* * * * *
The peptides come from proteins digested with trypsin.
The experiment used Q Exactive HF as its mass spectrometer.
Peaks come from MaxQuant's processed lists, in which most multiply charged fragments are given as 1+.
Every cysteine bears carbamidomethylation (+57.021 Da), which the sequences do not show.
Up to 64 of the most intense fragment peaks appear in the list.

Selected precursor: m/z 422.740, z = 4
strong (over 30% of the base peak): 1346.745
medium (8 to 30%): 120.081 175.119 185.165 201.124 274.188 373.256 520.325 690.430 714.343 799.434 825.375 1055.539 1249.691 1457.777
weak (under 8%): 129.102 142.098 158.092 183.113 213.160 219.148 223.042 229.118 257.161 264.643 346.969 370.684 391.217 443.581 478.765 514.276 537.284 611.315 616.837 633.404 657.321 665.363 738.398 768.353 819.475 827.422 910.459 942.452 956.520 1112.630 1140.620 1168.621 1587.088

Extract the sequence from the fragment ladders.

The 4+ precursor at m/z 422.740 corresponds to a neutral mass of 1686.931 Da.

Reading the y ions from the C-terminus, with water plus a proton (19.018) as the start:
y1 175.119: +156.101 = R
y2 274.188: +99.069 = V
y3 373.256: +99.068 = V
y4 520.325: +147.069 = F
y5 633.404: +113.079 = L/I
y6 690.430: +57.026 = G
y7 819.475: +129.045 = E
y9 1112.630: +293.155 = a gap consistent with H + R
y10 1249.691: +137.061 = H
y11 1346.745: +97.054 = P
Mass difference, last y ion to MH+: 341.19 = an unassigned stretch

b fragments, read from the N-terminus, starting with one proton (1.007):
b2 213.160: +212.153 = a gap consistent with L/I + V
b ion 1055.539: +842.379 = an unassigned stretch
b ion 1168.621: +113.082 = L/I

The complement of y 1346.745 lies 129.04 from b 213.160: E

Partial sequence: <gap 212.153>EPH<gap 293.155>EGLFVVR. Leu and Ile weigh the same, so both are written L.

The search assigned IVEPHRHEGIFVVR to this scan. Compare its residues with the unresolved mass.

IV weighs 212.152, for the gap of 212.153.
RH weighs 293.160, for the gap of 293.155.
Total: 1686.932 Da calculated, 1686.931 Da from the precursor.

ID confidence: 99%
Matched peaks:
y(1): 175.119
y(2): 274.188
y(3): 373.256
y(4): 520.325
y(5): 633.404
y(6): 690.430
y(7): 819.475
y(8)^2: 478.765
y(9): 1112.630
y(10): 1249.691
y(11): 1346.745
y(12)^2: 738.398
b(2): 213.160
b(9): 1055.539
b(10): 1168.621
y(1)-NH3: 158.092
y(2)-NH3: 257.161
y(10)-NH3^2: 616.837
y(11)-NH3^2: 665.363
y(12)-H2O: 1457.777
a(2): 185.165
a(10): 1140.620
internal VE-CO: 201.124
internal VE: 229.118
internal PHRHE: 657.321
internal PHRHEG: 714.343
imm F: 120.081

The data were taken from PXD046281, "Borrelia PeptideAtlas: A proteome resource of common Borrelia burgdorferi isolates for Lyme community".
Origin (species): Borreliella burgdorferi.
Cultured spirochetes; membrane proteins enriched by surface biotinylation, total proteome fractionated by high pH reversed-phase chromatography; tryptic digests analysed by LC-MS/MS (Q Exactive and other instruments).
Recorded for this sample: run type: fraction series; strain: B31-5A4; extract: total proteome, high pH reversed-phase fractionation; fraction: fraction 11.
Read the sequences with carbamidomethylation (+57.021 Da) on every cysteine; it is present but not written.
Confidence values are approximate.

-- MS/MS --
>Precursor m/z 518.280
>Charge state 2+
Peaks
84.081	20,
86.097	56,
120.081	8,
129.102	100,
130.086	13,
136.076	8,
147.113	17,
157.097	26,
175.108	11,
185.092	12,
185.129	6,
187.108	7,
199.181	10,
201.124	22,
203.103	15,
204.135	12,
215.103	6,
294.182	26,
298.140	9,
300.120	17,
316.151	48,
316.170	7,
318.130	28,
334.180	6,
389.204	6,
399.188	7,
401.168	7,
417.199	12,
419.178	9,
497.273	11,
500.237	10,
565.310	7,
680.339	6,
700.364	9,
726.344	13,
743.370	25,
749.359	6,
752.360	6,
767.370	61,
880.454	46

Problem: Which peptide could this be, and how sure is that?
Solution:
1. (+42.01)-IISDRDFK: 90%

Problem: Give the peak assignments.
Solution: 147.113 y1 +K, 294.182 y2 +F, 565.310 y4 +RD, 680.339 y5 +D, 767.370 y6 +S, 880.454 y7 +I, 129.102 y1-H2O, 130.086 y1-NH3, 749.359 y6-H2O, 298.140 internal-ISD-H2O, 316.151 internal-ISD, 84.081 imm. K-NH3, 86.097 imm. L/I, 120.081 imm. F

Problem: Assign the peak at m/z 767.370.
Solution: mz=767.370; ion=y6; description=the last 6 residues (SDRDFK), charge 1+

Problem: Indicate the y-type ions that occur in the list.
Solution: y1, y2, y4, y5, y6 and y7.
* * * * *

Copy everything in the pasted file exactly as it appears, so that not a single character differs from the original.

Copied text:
The peptides come from proteins digested with trypsin.
The experiment used Q Exactive HF as its mass spectrometer.
Peaks come from MaxQuant's processed lists, in which most multiply charged fragments are given as 1+.
Every cysteine bears carbamidomethylation (+57.021 Da), which the sequences do not show.
Up to 64 of the most intense fragment peaks appear in the list.

Selected precursor: m/z 422.740, z = 4
strong (over 30% of the base peak): 1346.745
medium (8 to 30%): 120.081 175.119 185.165 201.124 274.188 373.256 520.325 690.430 714.343 799.434 825.375 1055.539 1249.691 1457.777
weak (under 8%): 129.102 142.098 158.092 183.113 213.160 219.148 223.042 229.118 257.161 264.643 346.969 370.684 391.217 443.581 478.765 514.276 537.284 611.315 616.837 633.404 657.321 665.363 738.398 768.353 819.475 827.422 910.459 942.452 956.520 1112.630 1140.620 1168.621 1587.088

Extract the sequence from the fragment ladders.

The 4+ precursor at m/z 422.740 corresponds to a neutral mass of 1686.931 Da.

Reading the y ions from the C-terminus, with water plus a proton (19.018) as the start:
y1 175.119: +156.101 = R
y2 274.188: +99.069 = V
y3 373.256: +99.068 = V
y4 520.325: +147.069 = F
y5 633.404: +113.079 = L/I
y6 690.430: +57.026 = G
y7 819.475: +129.045 = E
y9 1112.630: +293.155 = a gap consistent with H + R
y10 1249.691: +137.061 = H
y11 1346.745: +97.054 = P
Mass difference, last y ion to MH+: 341.19 = an unassigned stretch

b fragments, read from the N-terminus, starting with one proton (1.007):
b2 213.160: +212.153 = a gap consistent with L/I + V
b ion 1055.539: +842.379 = an unassigned stretch
b ion 1168.621: +113.082 = L/I

The complement of y 1346.745 lies 129.04 from b 213.160: E

Partial sequence: <gap 212.153>EPH<gap 293.155>EGLFVVR. Leu and Ile weigh the same, so both are written L.

The search assigned IVEPHRHEGIFVVR to this scan. Compare its residues with the unresolved mass.

IV weighs 212.152, for the gap of 212.153.
RH weighs 293.160, for the gap of 293.155.
Total: 1686.932 Da calculated, 1686.931 Da from the precursor.

ID confidence: 99%
Matched peaks:
y(1): 175.119
y(2): 274.188
y(3): 373.256
y(4): 520.325
y(5): 633.404
y(6): 690.430
y(7): 819.475
y(8)^2: 478.765
y(9): 1112.630
y(10): 1249.691
y(11): 1346.745
y(12)^2: 738.398
b(2): 213.160
b(9): 1055.539
b(10): 1168.621
y(1)-NH3: 158.092
y(2)-NH3: 257.161
y(10)-NH3^2: 616.837
y(11)-NH3^2: 665.363
y(12)-H2O: 1457.777
a(2): 185.165
a(10): 1140.620
internal VE-CO: 201.124
internal VE: 229.118
internal PHRHE: 657.321
internal PHRHEG: 714.343
imm F: 120.081

The data were taken from PXD046281, "Borrelia PeptideAtlas: A proteome resource of common Borrelia burgdorferi isolates for Lyme community".
Origin (species): Borreliella burgdorferi.
Cultured spirochetes; membrane proteins enriched by surface biotinylation, total proteome fractionated by high pH reversed-phase chromatography; tryptic digests analysed by LC-MS/MS (Q Exactive and other instruments).
Recorded for this sample: run type: fraction series; strain: B31-5A4; extract: total proteome, high pH reversed-phase fractionation; fraction: fraction 11.
Read the sequences with carbamidomethylation (+57.021 Da) on every cysteine; it is present but not written.
Confidence values are approximate.

-- MS/MS --
>Precursor m/z 518.280
>Charge state 2+
Peaks
84.081	20,
86.097	56,
120.081	8,
129.102	100,
130.086	13,
136.076	8,
147.113	17,
157.097	26,
175.108	11,
185.092	12,
185.129	6,
187.108	7,
199.181	10,
201.124	22,
203.103	15,
204.135	12,
215.103	6,
294.182	26,
298.140	9,
300.120	17,
316.151	48,
316.170	7,
318.130	28,
334.180	6,
389.204	6,
399.188	7,
401.168	7,
417.199	12,
419.178	9,
497.273	11,
500.237	10,
565.310	7,
680.339	6,
700.364	9,
726.344	13,
743.370	25,
749.359	6,
752.360	6,
767.370	61,
880.454	46

Problem: Which peptide could this be, and how sure is that?
Solution:
1. (+42.01)-IISDRDFK: 90%

Problem: Give the peak assignments.
Solution: 147.113 y1 +K, 294.182 y2 +F, 565.310 y4 +RD, 680.339 y5 +D, 767.370 y6 +S, 880.454 y7 +I, 129.102 y1-H2O, 130.086 y1-NH3, 749.359 y6-H2O, 298.140 internal-ISD-H2O, 316.151 internal-ISD, 84.081 imm. K-NH3, 86.097 imm. L/I, 120.081 imm. F

Problem: Assign the peak at m/z 767.370.
Solution: mz=767.370; ion=y6; description=the last 6 residues (SDRDFK), charge 1+

Problem: Indicate the y-type ions that occur in the list.
Solution: y1, y2, y4, y5, y6 and y7.